> you would be better with solar heating a boiler and using the steam from > that. No doubt, and given the option I'll probabaly just buy for myself some reasonably powerful steam or Stirling engine off the net. The main point if this thing here tho, and I should have said this from the start, is that I'm trying to develop power options for the developing world where they have no cash and very little option when it comes to generating electricty and motion. So i'm trying to think of things like this as some way of turning salvageable parts into basically anything which you can get motion out of. I know this will be inefficient, but all it has to do is generate 12-48v and be practically free. And the easier it is to put together the better. > I don't think you can alternately heat and cool your cylinders enough to get > the temperature differential required The cylinder wall will only ever act as a condensor for the steam. The heat will go direfctly into the liquid when it's in the resevoir. I'm thinking the cylinder will proabably be best insulated, so the steam only starts to seriously recondense when it's nearing the end of the expansion. Alternately, it might be necessary to somehow spray unevaporated liquid into the cylinder to condense the steam. But this would obviously be more complicated. Regenerator? To reuse lost heat? Hmm, will have to give that some thought. Don't know if it would be an option tho, if the heat's going in as light... Yeah the Minto wheel is a nice design. I'll wait til someone does a 1kW model for cheap.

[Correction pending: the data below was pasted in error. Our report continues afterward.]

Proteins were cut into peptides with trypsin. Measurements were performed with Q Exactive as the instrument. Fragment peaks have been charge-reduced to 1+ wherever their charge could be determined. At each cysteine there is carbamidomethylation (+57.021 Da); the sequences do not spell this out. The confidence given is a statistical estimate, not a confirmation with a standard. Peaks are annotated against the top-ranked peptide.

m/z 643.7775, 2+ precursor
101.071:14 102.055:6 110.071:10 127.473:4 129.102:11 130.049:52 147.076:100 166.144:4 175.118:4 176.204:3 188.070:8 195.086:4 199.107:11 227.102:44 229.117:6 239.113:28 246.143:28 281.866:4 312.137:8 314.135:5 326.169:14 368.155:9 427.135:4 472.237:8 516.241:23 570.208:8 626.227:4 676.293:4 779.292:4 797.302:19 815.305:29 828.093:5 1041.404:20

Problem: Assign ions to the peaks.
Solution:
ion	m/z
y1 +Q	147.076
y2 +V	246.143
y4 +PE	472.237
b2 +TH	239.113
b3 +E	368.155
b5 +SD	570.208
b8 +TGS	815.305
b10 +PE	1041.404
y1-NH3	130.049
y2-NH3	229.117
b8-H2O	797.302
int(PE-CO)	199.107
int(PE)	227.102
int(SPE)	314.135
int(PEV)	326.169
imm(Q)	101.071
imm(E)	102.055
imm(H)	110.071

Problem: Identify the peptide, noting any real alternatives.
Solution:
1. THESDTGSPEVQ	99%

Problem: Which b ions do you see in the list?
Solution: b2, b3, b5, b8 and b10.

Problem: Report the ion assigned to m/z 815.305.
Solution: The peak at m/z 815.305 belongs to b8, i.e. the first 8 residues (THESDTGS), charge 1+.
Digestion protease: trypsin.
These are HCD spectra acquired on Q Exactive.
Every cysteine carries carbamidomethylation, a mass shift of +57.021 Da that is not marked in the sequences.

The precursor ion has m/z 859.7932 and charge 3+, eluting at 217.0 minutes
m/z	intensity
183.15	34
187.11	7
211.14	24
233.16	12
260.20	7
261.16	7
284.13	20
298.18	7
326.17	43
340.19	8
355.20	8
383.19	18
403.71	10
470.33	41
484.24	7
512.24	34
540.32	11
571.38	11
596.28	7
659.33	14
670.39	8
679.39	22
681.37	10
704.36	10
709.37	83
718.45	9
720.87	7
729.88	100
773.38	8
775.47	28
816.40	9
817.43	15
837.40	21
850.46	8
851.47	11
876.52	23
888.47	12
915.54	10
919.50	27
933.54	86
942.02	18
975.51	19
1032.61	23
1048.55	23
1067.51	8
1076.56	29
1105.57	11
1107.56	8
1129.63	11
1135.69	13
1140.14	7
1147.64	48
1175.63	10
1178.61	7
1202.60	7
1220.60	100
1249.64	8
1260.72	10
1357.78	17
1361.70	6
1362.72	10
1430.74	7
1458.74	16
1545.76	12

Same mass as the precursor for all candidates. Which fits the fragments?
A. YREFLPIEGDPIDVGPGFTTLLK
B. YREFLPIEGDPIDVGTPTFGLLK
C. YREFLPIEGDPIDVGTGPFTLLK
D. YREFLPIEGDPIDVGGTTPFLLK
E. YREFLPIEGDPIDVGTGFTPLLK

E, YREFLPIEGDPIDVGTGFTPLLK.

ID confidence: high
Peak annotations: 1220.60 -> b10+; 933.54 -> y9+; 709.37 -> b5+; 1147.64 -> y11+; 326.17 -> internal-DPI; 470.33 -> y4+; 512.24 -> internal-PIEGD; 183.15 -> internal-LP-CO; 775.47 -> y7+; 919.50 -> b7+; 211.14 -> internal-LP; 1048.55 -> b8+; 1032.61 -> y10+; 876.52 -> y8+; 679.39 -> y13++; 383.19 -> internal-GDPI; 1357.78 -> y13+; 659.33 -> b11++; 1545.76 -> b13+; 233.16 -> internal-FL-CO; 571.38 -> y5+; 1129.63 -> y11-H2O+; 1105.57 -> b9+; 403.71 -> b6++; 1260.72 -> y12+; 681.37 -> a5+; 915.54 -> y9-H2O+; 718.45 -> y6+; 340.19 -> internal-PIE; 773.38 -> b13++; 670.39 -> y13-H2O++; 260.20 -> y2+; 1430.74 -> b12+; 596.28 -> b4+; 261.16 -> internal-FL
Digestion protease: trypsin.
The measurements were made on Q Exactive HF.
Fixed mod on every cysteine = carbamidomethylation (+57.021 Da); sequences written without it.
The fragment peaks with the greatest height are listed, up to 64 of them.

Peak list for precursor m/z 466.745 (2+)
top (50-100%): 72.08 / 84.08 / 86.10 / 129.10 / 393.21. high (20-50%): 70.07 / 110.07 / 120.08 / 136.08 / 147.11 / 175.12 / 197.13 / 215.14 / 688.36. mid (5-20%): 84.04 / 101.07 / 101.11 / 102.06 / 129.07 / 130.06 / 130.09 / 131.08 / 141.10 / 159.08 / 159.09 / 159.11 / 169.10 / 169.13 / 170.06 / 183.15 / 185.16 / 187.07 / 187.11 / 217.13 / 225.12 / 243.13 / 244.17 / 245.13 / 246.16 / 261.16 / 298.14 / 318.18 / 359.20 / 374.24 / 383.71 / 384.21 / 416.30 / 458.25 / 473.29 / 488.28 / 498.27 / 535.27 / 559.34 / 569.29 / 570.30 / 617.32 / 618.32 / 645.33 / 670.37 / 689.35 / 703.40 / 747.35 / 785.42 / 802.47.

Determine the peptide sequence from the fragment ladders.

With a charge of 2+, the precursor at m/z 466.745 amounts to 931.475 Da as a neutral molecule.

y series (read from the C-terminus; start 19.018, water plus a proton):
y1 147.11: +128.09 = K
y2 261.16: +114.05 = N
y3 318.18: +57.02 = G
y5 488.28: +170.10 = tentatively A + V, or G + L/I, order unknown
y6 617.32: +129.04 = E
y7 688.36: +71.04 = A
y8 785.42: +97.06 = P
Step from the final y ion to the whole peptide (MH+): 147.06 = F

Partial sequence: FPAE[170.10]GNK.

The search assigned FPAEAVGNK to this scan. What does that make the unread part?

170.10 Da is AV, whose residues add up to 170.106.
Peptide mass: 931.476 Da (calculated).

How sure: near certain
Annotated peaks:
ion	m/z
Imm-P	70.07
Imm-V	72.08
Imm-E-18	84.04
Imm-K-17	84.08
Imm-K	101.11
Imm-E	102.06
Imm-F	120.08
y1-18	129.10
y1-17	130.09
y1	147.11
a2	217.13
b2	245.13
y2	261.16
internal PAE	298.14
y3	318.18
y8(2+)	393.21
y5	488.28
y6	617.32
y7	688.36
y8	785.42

I was also thinking... the contracting cylinder, especially if it's rapidly recondensed by a spray of liquid, wll be putting a fair amount of suction on the expanding cylinder, greatly reducing that cylinder's internal pressure. This will make the liquid there a lot easier to boil. You might even get some kind of 'flash steam' situation.